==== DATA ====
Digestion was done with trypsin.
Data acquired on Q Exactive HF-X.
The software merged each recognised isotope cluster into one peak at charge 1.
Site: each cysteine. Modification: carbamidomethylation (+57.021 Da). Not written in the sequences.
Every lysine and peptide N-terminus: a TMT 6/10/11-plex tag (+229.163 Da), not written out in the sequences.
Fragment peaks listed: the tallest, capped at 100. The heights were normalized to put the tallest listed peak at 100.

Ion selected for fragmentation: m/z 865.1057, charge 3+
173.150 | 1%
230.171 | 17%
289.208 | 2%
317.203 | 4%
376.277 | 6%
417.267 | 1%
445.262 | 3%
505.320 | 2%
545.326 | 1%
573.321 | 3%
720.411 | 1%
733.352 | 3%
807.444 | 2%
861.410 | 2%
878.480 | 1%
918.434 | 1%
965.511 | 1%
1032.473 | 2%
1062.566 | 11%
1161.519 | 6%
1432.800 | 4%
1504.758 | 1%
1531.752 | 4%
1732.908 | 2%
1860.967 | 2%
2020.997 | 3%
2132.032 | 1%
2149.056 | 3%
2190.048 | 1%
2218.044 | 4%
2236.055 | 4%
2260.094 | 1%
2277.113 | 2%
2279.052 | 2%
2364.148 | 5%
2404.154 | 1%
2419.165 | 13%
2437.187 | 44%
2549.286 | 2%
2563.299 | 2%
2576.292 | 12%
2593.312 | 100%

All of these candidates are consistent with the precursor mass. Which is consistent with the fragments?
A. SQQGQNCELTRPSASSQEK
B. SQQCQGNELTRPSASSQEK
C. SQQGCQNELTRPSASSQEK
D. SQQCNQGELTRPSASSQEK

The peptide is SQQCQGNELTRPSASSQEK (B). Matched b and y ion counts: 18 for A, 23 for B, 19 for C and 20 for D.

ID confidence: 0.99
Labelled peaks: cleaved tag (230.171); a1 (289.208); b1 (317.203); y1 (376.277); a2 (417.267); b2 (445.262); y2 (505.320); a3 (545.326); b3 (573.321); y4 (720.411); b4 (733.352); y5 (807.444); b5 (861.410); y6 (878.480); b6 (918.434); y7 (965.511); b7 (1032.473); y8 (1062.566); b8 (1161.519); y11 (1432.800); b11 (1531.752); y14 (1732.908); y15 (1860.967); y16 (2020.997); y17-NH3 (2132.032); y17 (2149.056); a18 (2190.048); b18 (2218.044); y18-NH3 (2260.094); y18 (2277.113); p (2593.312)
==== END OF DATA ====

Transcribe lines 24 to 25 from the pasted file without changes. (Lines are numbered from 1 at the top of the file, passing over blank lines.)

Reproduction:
965.511 | 1%
1032.473 | 2%